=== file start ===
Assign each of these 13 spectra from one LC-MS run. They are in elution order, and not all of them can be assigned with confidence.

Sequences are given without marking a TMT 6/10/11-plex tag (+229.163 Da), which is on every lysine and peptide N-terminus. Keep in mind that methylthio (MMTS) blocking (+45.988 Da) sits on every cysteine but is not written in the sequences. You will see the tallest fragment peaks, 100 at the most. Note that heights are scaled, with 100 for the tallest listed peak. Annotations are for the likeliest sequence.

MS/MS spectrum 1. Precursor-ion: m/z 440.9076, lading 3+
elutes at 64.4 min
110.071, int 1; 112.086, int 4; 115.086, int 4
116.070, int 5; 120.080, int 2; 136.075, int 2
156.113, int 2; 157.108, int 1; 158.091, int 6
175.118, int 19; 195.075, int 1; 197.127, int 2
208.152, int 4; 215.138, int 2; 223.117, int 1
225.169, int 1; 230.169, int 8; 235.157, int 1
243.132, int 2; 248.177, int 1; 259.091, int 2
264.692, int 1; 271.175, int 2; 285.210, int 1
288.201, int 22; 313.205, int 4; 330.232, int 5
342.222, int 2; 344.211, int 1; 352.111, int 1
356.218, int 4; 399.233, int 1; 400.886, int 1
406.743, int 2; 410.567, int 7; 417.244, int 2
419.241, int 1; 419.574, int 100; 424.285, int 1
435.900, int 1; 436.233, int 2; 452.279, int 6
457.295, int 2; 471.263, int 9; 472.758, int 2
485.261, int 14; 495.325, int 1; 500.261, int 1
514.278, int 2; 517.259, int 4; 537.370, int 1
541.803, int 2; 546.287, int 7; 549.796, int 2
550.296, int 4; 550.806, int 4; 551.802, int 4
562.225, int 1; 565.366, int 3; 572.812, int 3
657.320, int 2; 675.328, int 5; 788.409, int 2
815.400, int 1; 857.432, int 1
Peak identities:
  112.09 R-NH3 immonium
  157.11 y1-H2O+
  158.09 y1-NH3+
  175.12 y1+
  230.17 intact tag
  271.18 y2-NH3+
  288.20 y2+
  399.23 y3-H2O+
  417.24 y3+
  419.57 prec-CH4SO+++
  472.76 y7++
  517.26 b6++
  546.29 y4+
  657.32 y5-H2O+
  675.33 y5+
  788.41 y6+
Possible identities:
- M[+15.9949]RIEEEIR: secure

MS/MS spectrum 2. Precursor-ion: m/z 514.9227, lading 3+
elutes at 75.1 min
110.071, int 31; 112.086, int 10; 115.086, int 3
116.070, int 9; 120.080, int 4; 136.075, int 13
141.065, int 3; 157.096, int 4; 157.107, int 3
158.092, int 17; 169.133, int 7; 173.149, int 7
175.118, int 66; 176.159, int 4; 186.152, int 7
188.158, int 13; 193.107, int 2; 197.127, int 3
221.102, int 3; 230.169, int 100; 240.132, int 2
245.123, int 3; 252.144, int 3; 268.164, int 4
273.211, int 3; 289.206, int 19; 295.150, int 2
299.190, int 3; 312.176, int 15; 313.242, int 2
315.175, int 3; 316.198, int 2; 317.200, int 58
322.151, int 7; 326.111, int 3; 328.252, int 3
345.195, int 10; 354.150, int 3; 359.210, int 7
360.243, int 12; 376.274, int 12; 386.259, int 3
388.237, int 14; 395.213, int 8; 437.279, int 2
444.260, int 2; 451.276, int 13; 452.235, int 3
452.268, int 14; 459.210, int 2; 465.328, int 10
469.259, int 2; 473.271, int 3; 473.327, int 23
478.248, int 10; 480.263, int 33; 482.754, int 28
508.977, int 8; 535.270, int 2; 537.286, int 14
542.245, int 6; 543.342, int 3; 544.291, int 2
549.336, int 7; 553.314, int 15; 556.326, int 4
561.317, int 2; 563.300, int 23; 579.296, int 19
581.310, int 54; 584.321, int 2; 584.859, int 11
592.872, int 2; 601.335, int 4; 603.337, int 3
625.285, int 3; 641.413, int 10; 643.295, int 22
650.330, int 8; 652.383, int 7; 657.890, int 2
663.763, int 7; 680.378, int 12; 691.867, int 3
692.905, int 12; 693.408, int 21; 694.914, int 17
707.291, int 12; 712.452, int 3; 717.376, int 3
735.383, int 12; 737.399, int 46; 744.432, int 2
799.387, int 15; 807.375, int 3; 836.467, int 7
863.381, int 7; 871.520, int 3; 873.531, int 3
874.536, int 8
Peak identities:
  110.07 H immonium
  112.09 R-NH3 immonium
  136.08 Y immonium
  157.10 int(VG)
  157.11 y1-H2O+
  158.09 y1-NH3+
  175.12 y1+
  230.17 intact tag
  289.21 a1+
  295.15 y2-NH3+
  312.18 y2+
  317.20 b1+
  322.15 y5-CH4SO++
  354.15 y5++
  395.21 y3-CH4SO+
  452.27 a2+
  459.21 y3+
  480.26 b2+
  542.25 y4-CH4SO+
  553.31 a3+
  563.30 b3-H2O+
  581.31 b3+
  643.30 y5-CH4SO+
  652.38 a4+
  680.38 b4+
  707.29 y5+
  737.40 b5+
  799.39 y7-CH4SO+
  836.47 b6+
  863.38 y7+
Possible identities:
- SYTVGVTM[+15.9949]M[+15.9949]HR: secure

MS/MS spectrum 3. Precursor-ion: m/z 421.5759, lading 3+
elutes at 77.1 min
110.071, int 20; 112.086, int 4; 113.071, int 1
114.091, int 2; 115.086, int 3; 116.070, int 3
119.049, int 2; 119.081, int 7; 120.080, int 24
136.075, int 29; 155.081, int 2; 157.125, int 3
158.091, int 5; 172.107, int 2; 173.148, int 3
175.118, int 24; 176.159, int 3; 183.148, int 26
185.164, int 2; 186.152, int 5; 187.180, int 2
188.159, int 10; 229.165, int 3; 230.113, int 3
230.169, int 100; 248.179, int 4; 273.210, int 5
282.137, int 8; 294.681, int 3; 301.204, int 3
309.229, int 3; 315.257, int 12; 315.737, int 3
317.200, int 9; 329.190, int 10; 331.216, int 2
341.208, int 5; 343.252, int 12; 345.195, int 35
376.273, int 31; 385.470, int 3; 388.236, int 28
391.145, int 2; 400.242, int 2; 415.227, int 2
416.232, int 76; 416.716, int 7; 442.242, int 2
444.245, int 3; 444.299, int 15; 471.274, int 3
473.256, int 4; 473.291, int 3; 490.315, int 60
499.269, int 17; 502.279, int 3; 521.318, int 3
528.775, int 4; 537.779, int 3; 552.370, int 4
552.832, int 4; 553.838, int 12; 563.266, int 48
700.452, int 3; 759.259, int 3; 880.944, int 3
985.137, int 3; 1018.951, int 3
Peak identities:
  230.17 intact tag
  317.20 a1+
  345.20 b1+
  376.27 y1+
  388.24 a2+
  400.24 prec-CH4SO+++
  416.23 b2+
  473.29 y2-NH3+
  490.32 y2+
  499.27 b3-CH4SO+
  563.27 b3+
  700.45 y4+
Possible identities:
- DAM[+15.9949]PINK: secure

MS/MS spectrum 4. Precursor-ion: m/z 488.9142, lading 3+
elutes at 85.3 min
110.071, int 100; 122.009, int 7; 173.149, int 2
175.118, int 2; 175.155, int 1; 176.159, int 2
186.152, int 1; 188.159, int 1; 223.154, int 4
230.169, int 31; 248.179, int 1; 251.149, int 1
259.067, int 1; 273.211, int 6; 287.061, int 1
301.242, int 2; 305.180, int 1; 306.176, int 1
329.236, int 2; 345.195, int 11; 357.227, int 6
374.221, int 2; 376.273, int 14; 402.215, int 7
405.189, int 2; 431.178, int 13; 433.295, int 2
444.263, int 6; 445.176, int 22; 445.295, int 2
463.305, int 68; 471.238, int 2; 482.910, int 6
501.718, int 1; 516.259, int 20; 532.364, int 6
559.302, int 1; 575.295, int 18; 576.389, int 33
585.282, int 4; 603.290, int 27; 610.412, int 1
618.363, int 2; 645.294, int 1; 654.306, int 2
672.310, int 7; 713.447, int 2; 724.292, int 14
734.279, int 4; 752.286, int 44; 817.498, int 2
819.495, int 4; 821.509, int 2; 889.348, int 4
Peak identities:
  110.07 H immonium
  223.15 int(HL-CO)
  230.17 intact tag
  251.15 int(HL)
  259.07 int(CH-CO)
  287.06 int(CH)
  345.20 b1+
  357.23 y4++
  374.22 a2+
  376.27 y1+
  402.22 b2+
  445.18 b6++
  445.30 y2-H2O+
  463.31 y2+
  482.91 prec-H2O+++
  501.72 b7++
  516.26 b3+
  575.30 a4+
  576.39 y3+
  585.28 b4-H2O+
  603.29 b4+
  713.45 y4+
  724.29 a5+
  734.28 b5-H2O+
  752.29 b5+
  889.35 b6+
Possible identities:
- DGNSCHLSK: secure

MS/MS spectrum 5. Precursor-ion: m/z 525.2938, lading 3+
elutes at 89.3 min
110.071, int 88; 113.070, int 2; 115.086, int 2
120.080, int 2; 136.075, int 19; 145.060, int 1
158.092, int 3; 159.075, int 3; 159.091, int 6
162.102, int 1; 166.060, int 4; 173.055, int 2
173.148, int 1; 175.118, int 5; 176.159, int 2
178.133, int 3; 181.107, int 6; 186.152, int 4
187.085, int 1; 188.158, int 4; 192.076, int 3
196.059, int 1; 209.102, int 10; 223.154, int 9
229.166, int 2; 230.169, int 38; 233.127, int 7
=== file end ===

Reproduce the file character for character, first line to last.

Assign each of these 13 spectra from one LC-MS run. They are in elution order, and not all of them can be assigned with confidence.

Sequences are given without marking a TMT 6/10/11-plex tag (+229.163 Da), which is on every lysine and peptide N-terminus. Keep in mind that methylthio (MMTS) blocking (+45.988 Da) sits on every cysteine but is not written in the sequences. You will see the tallest fragment peaks, 100 at the most. Note that heights are scaled, with 100 for the tallest listed peak. Annotations are for the likeliest sequence.

MS/MS spectrum 1. Precursor-ion: m/z 440.9076, lading 3+
elutes at 64.4 min
110.071, int 1; 112.086, int 4; 115.086, int 4
116.070, int 5; 120.080, int 2; 136.075, int 2
156.113, int 2; 157.108, int 1; 158.091, int 6
175.118, int 19; 195.075, int 1; 197.127, int 2
208.152, int 4; 215.138, int 2; 223.117, int 1
225.169, int 1; 230.169, int 8; 235.157, int 1
243.132, int 2; 248.177, int 1; 259.091, int 2
264.692, int 1; 271.175, int 2; 285.210, int 1
288.201, int 22; 313.205, int 4; 330.232, int 5
342.222, int 2; 344.211, int 1; 352.111, int 1
356.218, int 4; 399.233, int 1; 400.886, int 1
406.743, int 2; 410.567, int 7; 417.244, int 2
419.241, int 1; 419.574, int 100; 424.285, int 1
435.900, int 1; 436.233, int 2; 452.279, int 6
457.295, int 2; 471.263, int 9; 472.758, int 2
485.261, int 14; 495.325, int 1; 500.261, int 1
514.278, int 2; 517.259, int 4; 537.370, int 1
541.803, int 2; 546.287, int 7; 549.796, int 2
550.296, int 4; 550.806, int 4; 551.802, int 4
562.225, int 1; 565.366, int 3; 572.812, int 3
657.320, int 2; 675.328, int 5; 788.409, int 2
815.400, int 1; 857.432, int 1
Peak identities:
  112.09 R-NH3 immonium
  157.11 y1-H2O+
  158.09 y1-NH3+
  175.12 y1+
  230.17 intact tag
  271.18 y2-NH3+
  288.20 y2+
  399.23 y3-H2O+
  417.24 y3+
  419.57 prec-CH4SO+++
  472.76 y7++
  517.26 b6++
  546.29 y4+
  657.32 y5-H2O+
  675.33 y5+
  788.41 y6+
Possible identities:
- M[+15.9949]RIEEEIR: secure

MS/MS spectrum 2. Precursor-ion: m/z 514.9227, lading 3+
elutes at 75.1 min
110.071, int 31; 112.086, int 10; 115.086, int 3
116.070, int 9; 120.080, int 4; 136.075, int 13
141.065, int 3; 157.096, int 4; 157.107, int 3
158.092, int 17; 169.133, int 7; 173.149, int 7
175.118, int 66; 176.159, int 4; 186.152, int 7
188.158, int 13; 193.107, int 2; 197.127, int 3
221.102, int 3; 230.169, int 100; 240.132, int 2
245.123, int 3; 252.144, int 3; 268.164, int 4
273.211, int 3; 289.206, int 19; 295.150, int 2
299.190, int 3; 312.176, int 15; 313.242, int 2
315.175, int 3; 316.198, int 2; 317.200, int 58
322.151, int 7; 326.111, int 3; 328.252, int 3
345.195, int 10; 354.150, int 3; 359.210, int 7
360.243, int 12; 376.274, int 12; 386.259, int 3
388.237, int 14; 395.213, int 8; 437.279, int 2
444.260, int 2; 451.276, int 13; 452.235, int 3
452.268, int 14; 459.210, int 2; 465.328, int 10
469.259, int 2; 473.271, int 3; 473.327, int 23
478.248, int 10; 480.263, int 33; 482.754, int 28
508.977, int 8; 535.270, int 2; 537.286, int 14
542.245, int 6; 543.342, int 3; 544.291, int 2
549.336, int 7; 553.314, int 15; 556.326, int 4
561.317, int 2; 563.300, int 23; 579.296, int 19
581.310, int 54; 584.321, int 2; 584.859, int 11
592.872, int 2; 601.335, int 4; 603.337, int 3
625.285, int 3; 641.413, int 10; 643.295, int 22
650.330, int 8; 652.383, int 7; 657.890, int 2
663.763, int 7; 680.378, int 12; 691.867, int 3
692.905, int 12; 693.408, int 21; 694.914, int 17
707.291, int 12; 712.452, int 3; 717.376, int 3
735.383, int 12; 737.399, int 46; 744.432, int 2
799.387, int 15; 807.375, int 3; 836.467, int 7
863.381, int 7; 871.520, int 3; 873.531, int 3
874.536, int 8
Peak identities:
  110.07 H immonium
  112.09 R-NH3 immonium
  136.08 Y immonium
  157.10 int(VG)
  157.11 y1-H2O+
  158.09 y1-NH3+
  175.12 y1+
  230.17 intact tag
  289.21 a1+
  295.15 y2-NH3+
  312.18 y2+
  317.20 b1+
  322.15 y5-CH4SO++
  354.15 y5++
  395.21 y3-CH4SO+
  452.27 a2+
  459.21 y3+
  480.26 b2+
  542.25 y4-CH4SO+
  553.31 a3+
  563.30 b3-H2O+
  581.31 b3+
  643.30 y5-CH4SO+
  652.38 a4+
  680.38 b4+
  707.29 y5+
  737.40 b5+
  799.39 y7-CH4SO+
  836.47 b6+
  863.38 y7+
Possible identities:
- SYTVGVTM[+15.9949]M[+15.9949]HR: secure

MS/MS spectrum 3. Precursor-ion: m/z 421.5759, lading 3+
elutes at 77.1 min
110.071, int 20; 112.086, int 4; 113.071, int 1
114.091, int 2; 115.086, int 3; 116.070, int 3
119.049, int 2; 119.081, int 7; 120.080, int 24
136.075, int 29; 155.081, int 2; 157.125, int 3
158.091, int 5; 172.107, int 2; 173.148, int 3
175.118, int 24; 176.159, int 3; 183.148, int 26
185.164, int 2; 186.152, int 5; 187.180, int 2
188.159, int 10; 229.165, int 3; 230.113, int 3
230.169, int 100; 248.179, int 4; 273.210, int 5
282.137, int 8; 294.681, int 3; 301.204, int 3
309.229, int 3; 315.257, int 12; 315.737, int 3
317.200, int 9; 329.190, int 10; 331.216, int 2
341.208, int 5; 343.252, int 12; 345.195, int 35
376.273, int 31; 385.470, int 3; 388.236, int 28
391.145, int 2; 400.242, int 2; 415.227, int 2
416.232, int 76; 416.716, int 7; 442.242, int 2
444.245, int 3; 444.299, int 15; 471.274, int 3
473.256, int 4; 473.291, int 3; 490.315, int 60
499.269, int 17; 502.279, int 3; 521.318, int 3
528.775, int 4; 537.779, int 3; 552.370, int 4
552.832, int 4; 553.838, int 12; 563.266, int 48
700.452, int 3; 759.259, int 3; 880.944, int 3
985.137, int 3; 1018.951, int 3
Peak identities:
  230.17 intact tag
  317.20 a1+
  345.20 b1+
  376.27 y1+
  388.24 a2+
  400.24 prec-CH4SO+++
  416.23 b2+
  473.29 y2-NH3+
  490.32 y2+
  499.27 b3-CH4SO+
  563.27 b3+
  700.45 y4+
Possible identities:
- DAM[+15.9949]PINK: secure

MS/MS spectrum 4. Precursor-ion: m/z 488.9142, lading 3+
elutes at 85.3 min
110.071, int 100; 122.009, int 7; 173.149, int 2
175.118, int 2; 175.155, int 1; 176.159, int 2
186.152, int 1; 188.159, int 1; 223.154, int 4
230.169, int 31; 248.179, int 1; 251.149, int 1
259.067, int 1; 273.211, int 6; 287.061, int 1
301.242, int 2; 305.180, int 1; 306.176, int 1
329.236, int 2; 345.195, int 11; 357.227, int 6
374.221, int 2; 376.273, int 14; 402.215, int 7
405.189, int 2; 431.178, int 13; 433.295, int 2
444.263, int 6; 445.176, int 22; 445.295, int 2
463.305, int 68; 471.238, int 2; 482.910, int 6
501.718, int 1; 516.259, int 20; 532.364, int 6
559.302, int 1; 575.295, int 18; 576.389, int 33
585.282, int 4; 603.290, int 27; 610.412, int 1
618.363, int 2; 645.294, int 1; 654.306, int 2
672.310, int 7; 713.447, int 2; 724.292, int 14
734.279, int 4; 752.286, int 44; 817.498, int 2
819.495, int 4; 821.509, int 2; 889.348, int 4
Peak identities:
  110.07 H immonium
  223.15 int(HL-CO)
  230.17 intact tag
  251.15 int(HL)
  259.07 int(CH-CO)
  287.06 int(CH)
  345.20 b1+
  357.23 y4++
  374.22 a2+
  376.27 y1+
  402.22 b2+
  445.18 b6++
  445.30 y2-H2O+
  463.31 y2+
  482.91 prec-H2O+++
  501.72 b7++
  516.26 b3+
  575.30 a4+
  576.39 y3+
  585.28 b4-H2O+
  603.29 b4+
  713.45 y4+
  724.29 a5+
  734.28 b5-H2O+
  752.29 b5+
  889.35 b6+
Possible identities:
- DGNSCHLSK: secure

MS/MS spectrum 5. Precursor-ion: m/z 525.2938, lading 3+
elutes at 89.3 min
110.071, int 88; 113.070, int 2; 115.086, int 2
120.080, int 2; 136.075, int 19; 145.060, int 1
158.092, int 3; 159.075, int 3; 159.091, int 6
162.102, int 1; 166.060, int 4; 173.055, int 2
173.148, int 1; 175.118, int 5; 176.159, int 2
178.133, int 3; 181.107, int 6; 186.152, int 4
187.085, int 1; 188.158, int 4; 192.076, int 3
196.059, int 1; 209.102, int 10; 223.154, int 9
229.166, int 2; 230.169, int 38; 233.127, int 7